Goldman Sachs first coined the expression BRICs – Brazil, Russia, India and China – to identify the economic giants of the future that will reshape the world economic order. While Russia’s economy is linked to the prices of commodities, energy in particular, Brazil has not lived up to expectations. Of the four countries, China and India have shown the most impressive growth in recent years with, respectively, 10% and 8%. Excluding Brazil, the population of the BRIC represents 40% of the world’s inhabitants.
With Asia, reckoned to be today the most dynamic continent, accounting for 65% of the world’s population, and China and India together accounting for 40%, these two countries can potentially alter the fragile equilibrium of the world’s economy. It is forecast that by 2030 the East Asian economies will be the world’s largest economic bloc.
Due to diverging political ideologies and concerns, however, this bloc does not, in fact, exist other than in prose. Even worse, all the countries in the area have made significant investments in military equipment over the recent past thus sharply increasing the risk of conflict particularly as fears grow over China’s intentions.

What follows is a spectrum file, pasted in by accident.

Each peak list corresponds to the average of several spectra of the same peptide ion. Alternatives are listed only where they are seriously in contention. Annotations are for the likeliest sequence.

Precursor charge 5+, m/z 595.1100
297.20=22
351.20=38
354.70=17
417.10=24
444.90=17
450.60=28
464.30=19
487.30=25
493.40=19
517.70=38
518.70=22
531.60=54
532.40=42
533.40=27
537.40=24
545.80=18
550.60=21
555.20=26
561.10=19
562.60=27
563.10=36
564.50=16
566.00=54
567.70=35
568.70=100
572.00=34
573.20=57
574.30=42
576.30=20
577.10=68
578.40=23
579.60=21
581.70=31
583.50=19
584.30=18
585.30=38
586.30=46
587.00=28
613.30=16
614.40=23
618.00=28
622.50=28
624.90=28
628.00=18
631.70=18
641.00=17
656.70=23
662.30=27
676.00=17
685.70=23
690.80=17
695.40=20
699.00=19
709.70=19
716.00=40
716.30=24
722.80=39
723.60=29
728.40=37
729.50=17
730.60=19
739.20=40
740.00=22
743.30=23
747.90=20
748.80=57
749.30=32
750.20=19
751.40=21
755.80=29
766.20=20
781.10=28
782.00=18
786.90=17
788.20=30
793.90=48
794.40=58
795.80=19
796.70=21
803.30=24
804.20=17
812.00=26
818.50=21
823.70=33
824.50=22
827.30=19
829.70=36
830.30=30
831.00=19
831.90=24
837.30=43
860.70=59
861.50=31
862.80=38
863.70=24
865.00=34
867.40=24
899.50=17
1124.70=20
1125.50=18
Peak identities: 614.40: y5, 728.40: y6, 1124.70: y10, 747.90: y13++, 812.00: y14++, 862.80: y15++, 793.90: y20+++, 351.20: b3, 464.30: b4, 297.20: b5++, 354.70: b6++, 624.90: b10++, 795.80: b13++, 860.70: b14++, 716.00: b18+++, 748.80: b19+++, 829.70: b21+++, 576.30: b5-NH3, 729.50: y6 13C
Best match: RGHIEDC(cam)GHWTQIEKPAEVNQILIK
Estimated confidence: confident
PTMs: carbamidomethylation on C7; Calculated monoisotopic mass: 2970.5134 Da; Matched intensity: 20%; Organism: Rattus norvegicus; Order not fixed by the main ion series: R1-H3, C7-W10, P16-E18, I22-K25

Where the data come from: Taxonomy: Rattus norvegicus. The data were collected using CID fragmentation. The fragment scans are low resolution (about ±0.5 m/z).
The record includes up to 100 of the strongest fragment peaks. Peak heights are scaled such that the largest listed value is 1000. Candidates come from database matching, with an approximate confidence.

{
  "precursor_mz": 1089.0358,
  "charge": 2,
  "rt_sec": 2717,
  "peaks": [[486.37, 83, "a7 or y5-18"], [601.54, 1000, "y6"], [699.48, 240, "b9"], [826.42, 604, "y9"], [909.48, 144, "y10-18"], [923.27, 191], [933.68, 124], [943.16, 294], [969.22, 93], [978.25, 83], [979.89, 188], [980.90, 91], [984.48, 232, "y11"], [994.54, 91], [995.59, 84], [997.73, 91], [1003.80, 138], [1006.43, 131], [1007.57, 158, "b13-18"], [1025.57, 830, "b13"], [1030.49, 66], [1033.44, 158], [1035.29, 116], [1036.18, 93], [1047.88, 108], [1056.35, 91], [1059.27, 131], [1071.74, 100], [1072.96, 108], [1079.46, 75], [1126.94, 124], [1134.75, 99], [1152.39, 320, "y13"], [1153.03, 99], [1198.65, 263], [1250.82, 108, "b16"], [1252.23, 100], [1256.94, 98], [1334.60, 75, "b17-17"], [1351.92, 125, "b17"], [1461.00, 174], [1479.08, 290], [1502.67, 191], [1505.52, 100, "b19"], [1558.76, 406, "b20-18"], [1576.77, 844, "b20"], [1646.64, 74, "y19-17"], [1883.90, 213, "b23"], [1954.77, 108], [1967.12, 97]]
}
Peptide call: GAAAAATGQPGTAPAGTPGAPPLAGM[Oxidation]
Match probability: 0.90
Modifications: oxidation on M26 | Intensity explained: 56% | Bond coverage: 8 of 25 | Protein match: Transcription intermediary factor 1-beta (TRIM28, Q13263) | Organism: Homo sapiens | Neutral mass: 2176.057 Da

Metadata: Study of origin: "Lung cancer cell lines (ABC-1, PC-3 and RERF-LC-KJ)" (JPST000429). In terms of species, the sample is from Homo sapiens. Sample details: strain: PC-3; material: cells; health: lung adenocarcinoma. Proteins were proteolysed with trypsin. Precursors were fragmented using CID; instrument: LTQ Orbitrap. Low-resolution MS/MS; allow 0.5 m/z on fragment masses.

The US’ dream, during the cold war, of creating an Asian equivalent to NATO was short lived. Today, Asia has five nuclear powers: Pakistan, India, China, North Korea and Russia. On the other hand, the US is constrained by budgetary problems.
Our argument in this series of articles is that the development of Asia, and its impact on the rest of the world, depends to a large extent on the relations between five countries: China, India, Japan, South Korea and the US. Depending on the structure of the type of relations that will develop, and choices made by Russia and the US, for instance on their energy policy, we may see a new world order developing, very different from that of the last four hundred years. Further, if the Chinese economy faces difficulties in the future, the US will be instrumental in determining Asia’s future. Conversely, if the US economy falters, China, if it so wishes, could assume the world’s economic leadership.
Since the end of the Second World War, the US’ role in the area has been a major influencing factor politically, militarily and economically and while it has declined recently, it remains, nevertheless, important. Asia is challenging the EU as the world’s most important trade bloc.